The City of Westminster Magistrate’s Court, located in a nondescript brick building on Horseferry Road, between Vincent Square and the River Thames in central London, has long been proud of its central role in British jurisprudence. Given its geographical proximity to New Scotland Yard, the presence of the Chief Magistrate of England and Wales within its utterly characterless walls, and its jurisdiction over matters of terrorism and extradition, the Magistrate’s Court seems to relish high-profile cases and their attendant publicity. It was unsurprising, then, to learn that it was this court that on December 12 issued the now-infamous arrest warrant for Israel’s opposition leader Tzipi Livni, based on war crimes allegations stemming from the Israeli Defense Force’s 2008-9 “Operation Cast Lead” in Gaza.
Such an arrest warrant was far from unprecedented. As recently as September, pro-Palestinian lawyers sought to have Israel’s Defense Minister Ehud Barak arrested, while military and security officials like Doron Almog, Moshe Yaalon, and Avi Dichter have likewise been forced to contend with similar warrants. To date, these warrants have either been quashed due to grants of diplomatic immunity to serving cabinet ministers (as was the case with the Barak warrant), or are revoked when former officials catch wind of the legal gambit and call off their planned visit. The “Livni Affair” falls into the latter camp; the Kadima party leader was obliged to cancel her appearance at the Jewish National Fund’s Vision 2010 conference in Hendon, and two days later the warrant was abrogated. The diplomatic fallout was inevitable, with Israeli Prime Minister Benjamin Netanyahu “completely reject[ing] this absurdity taking place in Britain,” while Livni herself insisted that “what needs to be put on trial here is the abuse of the British legal system.” British Prime Minister Gordon Brown and Foreign Secretary David Miliband were quick to apologize to their Israeli counterparts (the judges having acted without the involvement of the attorney general), while certain British human rights groups and leftist newspapers could only lament that they had been denied the long-sought spectacle of a war crimes trial with an Israeli official in the defendant’s chair.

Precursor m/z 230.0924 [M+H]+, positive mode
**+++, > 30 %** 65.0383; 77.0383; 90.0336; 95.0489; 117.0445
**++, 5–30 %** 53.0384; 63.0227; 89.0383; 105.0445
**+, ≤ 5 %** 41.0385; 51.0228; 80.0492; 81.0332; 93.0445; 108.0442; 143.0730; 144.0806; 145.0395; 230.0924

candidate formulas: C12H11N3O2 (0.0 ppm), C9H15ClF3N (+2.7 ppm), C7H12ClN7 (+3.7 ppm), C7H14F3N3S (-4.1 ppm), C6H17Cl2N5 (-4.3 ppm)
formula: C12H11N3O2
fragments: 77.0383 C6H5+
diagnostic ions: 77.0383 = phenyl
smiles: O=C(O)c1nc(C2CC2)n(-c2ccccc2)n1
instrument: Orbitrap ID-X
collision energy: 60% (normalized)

Though the affair amounted to something of a damp squib, with Livni avoiding what some would call justice but what most would call a serious diplomatic affront, the political and legal ramifications will be longer lasting. Seen in purely bilateral terms, the Livni arrest warrant issuance is yet another in a series of events that has served to inflame British-Israeli relations, including a December British Government advisory suggesting that supermarkets could provide labels distinguishing Palestinian and Israeli goods produced in the West Bank, last year’s release of a 2002 dossier that, according to Neil Wigan, head of the Foreign and Commonwealth Office’s Arab, Israel and North Africa Group, appears to confirm the “pre-existing suspicion” that “parts of the FCO are prejudiced against” Israel, all in addition to more substantive geopolitical disagreements over Israeli actions during the 2006 Lebanon and 2008 Gaza campaigns. At least policy disagreements can be attributed to diverging interests, but the attempted service of an arrest warrant on a prominent Israeli politician, indeed the leader of the largest parliamentary faction in the country, creates particular diplomatic obstacles. Even the editorialists at the left-wing British daily newspaper the Guardian have admitted that the most recent dispute is particularly problematic, since, as should be obvious enough, “Britain can not engage with Israeli leaders if they are arrested when they step off the plane.” One imagines it will take some time to repair the bilateral damage resulting from the “Livni affair.”